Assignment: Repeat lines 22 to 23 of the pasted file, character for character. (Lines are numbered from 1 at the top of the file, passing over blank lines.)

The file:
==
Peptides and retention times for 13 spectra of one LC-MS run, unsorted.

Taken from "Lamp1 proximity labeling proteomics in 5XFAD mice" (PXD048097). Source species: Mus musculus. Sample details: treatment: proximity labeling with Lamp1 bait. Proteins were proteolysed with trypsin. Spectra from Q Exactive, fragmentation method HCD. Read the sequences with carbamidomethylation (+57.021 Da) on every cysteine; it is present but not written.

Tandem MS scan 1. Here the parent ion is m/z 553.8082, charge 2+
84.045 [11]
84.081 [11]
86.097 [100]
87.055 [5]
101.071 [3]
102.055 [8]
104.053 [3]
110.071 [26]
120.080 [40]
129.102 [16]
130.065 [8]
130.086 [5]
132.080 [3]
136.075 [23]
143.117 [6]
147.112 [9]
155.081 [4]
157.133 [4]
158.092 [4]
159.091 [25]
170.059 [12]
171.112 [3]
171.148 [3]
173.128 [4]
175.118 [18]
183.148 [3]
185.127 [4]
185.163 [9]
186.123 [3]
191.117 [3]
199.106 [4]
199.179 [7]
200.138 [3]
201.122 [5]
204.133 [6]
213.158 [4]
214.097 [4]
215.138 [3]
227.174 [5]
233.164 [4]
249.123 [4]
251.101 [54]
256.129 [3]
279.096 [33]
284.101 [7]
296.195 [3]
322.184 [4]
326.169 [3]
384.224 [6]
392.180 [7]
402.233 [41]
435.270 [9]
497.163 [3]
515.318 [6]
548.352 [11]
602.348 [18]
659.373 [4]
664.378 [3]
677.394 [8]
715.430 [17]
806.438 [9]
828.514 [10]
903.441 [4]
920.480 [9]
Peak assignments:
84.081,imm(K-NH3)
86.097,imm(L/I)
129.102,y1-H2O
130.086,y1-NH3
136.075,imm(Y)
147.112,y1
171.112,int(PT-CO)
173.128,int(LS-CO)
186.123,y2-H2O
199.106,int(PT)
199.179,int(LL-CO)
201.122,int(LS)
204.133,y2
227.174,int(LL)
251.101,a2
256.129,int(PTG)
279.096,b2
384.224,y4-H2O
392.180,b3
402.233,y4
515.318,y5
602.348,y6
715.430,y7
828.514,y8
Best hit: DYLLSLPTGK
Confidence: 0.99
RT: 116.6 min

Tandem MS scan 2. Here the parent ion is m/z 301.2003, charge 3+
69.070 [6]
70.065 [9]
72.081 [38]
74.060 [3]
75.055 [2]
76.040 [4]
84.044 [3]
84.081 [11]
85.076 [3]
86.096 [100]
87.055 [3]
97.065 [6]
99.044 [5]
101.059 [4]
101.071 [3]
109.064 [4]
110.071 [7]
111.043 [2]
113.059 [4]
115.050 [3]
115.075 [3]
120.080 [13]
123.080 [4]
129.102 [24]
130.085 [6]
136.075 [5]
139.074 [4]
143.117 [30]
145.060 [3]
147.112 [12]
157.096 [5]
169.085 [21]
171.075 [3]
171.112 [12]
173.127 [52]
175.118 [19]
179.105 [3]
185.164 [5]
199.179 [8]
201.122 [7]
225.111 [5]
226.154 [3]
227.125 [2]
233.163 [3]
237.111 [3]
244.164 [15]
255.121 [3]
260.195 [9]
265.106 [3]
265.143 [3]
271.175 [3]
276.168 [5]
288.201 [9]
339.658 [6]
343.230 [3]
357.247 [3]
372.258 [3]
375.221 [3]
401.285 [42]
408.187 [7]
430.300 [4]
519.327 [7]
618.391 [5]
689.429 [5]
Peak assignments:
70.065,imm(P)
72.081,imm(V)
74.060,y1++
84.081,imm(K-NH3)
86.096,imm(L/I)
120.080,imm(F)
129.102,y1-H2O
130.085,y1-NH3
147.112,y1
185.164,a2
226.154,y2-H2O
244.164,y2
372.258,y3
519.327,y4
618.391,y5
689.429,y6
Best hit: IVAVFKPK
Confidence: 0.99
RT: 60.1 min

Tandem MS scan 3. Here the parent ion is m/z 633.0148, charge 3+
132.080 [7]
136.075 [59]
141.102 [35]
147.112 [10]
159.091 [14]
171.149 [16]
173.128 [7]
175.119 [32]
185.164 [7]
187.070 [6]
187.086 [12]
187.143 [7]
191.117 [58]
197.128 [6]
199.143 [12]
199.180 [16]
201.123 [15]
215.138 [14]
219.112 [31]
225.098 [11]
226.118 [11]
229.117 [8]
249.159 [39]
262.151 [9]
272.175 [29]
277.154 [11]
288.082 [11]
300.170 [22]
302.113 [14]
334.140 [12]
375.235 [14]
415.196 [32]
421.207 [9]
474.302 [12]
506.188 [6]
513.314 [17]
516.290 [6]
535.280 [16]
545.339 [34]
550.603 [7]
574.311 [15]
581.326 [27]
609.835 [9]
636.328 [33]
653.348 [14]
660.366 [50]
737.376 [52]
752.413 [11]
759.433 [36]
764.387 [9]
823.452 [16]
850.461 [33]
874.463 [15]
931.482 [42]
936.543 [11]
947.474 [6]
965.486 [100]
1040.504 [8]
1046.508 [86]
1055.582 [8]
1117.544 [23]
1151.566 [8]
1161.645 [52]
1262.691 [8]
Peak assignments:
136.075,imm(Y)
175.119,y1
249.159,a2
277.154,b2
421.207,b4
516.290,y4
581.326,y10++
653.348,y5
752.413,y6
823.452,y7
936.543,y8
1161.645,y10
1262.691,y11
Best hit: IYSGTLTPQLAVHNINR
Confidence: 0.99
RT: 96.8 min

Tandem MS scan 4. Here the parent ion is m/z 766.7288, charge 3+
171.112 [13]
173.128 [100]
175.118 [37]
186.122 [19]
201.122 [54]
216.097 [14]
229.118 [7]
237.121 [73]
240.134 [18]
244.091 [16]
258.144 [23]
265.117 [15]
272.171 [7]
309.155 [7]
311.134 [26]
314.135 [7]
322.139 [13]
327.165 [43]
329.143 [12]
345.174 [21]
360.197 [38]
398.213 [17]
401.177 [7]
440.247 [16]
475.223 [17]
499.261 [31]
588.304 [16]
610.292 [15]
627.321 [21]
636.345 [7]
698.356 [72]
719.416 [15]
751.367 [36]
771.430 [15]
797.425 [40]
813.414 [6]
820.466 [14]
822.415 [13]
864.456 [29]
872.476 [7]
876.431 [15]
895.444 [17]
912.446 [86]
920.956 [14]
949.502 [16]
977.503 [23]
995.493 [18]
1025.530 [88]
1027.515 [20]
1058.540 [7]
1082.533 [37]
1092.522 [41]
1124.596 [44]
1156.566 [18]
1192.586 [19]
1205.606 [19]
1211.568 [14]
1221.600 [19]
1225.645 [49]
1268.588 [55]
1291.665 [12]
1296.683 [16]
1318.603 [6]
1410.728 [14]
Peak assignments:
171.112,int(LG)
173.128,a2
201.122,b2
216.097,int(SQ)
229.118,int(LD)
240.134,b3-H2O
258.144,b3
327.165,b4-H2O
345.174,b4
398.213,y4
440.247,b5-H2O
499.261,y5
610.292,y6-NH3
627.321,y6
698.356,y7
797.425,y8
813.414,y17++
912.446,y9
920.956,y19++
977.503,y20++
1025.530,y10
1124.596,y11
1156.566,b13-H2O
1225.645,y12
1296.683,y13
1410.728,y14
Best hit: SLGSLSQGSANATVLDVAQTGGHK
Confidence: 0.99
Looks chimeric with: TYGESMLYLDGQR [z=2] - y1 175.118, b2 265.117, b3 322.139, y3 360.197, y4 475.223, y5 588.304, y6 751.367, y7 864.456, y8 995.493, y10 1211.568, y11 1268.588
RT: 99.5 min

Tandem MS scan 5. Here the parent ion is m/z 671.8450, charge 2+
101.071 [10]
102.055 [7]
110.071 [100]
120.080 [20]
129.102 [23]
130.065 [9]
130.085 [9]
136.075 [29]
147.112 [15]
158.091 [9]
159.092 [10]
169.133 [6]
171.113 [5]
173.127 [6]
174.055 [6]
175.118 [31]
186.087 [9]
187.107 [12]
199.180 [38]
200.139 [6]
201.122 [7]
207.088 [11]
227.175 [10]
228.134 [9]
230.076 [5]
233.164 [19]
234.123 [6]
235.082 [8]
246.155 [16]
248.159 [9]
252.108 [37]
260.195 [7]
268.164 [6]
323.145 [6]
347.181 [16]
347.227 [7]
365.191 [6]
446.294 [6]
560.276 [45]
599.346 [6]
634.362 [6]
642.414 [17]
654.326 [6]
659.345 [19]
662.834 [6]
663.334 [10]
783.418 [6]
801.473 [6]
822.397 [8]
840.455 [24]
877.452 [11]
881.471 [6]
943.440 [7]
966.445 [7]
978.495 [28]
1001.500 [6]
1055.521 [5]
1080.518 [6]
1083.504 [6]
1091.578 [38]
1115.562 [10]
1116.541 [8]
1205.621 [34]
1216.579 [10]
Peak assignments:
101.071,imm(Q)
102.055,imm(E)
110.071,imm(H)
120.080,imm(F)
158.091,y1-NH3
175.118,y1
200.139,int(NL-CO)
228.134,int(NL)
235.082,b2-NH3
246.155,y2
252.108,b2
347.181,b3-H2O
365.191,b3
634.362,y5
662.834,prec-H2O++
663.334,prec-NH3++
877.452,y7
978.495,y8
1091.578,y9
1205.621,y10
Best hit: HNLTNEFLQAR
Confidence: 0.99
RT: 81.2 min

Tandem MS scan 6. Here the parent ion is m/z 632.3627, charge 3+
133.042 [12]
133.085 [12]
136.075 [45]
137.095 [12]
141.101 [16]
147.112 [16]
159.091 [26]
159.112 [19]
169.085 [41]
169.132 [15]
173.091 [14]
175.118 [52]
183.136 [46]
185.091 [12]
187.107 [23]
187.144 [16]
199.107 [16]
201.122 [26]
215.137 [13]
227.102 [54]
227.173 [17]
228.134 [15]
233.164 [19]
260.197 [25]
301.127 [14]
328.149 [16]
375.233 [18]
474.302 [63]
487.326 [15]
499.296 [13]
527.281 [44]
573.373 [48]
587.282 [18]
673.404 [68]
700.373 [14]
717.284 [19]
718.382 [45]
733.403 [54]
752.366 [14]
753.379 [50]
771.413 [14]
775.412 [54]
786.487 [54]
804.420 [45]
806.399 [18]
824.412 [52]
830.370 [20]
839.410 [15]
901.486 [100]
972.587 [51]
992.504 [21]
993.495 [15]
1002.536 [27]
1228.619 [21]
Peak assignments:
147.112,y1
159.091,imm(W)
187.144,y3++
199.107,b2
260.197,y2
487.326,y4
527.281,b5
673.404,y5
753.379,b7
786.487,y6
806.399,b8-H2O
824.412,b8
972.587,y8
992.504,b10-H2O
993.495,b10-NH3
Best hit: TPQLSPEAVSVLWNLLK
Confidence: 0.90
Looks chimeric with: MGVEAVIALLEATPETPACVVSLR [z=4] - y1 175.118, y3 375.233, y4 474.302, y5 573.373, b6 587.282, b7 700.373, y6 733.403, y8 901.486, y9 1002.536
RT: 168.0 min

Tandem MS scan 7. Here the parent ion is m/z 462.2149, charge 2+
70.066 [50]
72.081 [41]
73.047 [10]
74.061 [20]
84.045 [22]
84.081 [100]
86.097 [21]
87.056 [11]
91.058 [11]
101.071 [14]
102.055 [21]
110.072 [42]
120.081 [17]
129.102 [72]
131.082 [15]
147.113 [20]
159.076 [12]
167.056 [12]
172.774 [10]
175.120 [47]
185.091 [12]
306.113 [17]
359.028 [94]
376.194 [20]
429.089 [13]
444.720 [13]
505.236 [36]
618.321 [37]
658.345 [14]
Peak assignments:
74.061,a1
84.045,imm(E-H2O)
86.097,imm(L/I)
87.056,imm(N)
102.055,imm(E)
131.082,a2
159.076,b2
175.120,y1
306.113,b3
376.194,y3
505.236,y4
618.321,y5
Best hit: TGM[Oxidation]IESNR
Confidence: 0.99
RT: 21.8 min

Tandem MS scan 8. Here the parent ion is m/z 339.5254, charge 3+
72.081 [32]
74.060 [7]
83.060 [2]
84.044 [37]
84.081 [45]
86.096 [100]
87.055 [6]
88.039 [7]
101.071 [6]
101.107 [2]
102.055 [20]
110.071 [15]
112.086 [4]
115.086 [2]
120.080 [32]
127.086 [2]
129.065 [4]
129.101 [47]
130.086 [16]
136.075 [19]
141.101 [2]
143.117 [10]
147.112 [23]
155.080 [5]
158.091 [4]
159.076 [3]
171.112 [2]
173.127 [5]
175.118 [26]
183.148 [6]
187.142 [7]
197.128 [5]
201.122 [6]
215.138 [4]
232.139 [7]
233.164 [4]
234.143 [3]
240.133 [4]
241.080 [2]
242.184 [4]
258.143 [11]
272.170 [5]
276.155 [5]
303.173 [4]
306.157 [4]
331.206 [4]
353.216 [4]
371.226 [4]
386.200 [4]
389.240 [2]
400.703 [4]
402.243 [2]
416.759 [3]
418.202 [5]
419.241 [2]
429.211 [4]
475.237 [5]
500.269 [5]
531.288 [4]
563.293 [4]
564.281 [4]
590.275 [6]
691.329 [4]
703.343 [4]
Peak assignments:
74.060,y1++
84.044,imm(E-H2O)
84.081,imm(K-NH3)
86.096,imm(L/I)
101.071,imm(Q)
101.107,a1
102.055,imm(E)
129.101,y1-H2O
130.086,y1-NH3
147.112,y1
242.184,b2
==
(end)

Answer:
158.092 [4]
159.091 [25]